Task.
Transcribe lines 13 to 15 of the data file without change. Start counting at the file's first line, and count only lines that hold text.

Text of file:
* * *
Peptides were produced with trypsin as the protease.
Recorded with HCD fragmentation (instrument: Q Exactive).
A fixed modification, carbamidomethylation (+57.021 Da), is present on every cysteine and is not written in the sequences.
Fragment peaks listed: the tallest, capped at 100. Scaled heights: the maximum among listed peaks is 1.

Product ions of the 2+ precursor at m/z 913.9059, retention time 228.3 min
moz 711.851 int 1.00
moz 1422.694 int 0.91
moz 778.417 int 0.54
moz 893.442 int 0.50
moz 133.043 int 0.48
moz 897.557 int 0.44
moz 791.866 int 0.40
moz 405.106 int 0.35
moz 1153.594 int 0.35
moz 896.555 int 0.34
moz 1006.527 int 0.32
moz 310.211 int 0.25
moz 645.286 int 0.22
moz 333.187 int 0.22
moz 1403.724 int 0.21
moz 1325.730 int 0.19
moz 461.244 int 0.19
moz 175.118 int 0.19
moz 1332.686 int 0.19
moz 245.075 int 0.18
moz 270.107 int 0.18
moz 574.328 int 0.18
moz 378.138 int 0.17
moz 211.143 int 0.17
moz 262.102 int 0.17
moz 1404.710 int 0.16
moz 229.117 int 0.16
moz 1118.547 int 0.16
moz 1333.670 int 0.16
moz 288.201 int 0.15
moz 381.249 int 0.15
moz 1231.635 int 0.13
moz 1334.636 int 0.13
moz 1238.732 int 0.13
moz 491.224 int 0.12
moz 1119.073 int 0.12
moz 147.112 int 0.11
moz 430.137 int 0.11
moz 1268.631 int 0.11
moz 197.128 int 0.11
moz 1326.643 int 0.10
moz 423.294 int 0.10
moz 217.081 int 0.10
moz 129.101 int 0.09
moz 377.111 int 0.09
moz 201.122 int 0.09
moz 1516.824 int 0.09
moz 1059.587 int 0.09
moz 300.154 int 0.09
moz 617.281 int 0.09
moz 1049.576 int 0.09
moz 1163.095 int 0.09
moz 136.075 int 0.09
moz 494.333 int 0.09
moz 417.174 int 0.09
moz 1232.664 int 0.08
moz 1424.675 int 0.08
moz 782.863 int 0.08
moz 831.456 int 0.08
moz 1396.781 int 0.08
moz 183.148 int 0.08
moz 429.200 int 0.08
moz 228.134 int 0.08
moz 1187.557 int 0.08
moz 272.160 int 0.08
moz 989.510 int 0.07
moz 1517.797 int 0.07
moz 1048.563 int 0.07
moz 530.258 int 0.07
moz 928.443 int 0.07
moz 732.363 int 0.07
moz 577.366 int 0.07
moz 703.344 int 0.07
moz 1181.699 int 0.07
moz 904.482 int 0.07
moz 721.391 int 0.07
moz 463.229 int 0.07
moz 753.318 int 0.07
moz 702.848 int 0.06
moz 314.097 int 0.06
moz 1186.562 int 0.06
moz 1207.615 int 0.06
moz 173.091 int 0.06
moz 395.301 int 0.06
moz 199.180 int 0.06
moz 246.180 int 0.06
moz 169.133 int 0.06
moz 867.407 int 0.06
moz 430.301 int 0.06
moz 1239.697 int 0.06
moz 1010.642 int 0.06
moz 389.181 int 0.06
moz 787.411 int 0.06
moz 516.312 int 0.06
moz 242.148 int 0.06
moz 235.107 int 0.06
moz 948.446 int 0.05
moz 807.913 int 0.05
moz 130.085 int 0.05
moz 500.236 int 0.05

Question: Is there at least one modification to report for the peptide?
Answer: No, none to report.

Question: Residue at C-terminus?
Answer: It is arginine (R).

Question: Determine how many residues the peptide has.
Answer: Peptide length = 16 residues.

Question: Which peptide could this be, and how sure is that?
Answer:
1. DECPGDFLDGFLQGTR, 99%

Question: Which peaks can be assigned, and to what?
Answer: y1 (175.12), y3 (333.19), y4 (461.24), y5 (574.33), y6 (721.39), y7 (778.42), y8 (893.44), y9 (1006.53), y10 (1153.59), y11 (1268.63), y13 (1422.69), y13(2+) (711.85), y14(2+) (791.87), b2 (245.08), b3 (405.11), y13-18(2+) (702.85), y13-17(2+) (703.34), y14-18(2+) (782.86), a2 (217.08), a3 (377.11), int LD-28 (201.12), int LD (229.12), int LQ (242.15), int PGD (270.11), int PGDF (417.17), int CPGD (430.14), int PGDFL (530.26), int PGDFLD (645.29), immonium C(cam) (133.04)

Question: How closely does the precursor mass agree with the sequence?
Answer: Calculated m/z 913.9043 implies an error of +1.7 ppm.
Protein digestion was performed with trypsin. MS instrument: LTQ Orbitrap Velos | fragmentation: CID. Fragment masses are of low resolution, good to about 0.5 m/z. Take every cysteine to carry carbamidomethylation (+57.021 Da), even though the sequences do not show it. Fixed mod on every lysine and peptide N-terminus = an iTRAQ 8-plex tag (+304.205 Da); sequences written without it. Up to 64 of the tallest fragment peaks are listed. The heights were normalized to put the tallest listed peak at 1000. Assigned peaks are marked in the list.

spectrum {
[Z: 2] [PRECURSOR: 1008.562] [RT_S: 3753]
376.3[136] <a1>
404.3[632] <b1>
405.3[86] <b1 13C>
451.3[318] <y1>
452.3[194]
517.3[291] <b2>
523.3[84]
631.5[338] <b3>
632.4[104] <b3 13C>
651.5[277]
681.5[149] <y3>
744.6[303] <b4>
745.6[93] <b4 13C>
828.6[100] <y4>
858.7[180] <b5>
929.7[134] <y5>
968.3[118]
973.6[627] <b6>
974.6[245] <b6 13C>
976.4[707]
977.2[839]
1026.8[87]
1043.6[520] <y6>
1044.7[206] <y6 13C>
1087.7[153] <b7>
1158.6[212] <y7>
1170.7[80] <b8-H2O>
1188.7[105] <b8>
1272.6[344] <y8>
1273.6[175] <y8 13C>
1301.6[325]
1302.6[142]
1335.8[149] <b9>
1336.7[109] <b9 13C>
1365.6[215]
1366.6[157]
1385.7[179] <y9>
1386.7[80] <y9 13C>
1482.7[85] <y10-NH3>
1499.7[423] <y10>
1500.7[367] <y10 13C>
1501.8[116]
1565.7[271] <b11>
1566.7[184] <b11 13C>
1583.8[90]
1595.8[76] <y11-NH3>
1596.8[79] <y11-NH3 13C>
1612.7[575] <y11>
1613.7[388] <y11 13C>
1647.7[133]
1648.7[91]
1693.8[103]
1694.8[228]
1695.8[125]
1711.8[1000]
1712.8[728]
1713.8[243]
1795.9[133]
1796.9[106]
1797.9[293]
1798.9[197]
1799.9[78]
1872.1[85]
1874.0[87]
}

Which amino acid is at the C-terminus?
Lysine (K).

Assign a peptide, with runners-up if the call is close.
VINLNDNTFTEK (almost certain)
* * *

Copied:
moz 405.106 int 0.35
moz 1153.594 int 0.35
moz 896.555 int 0.34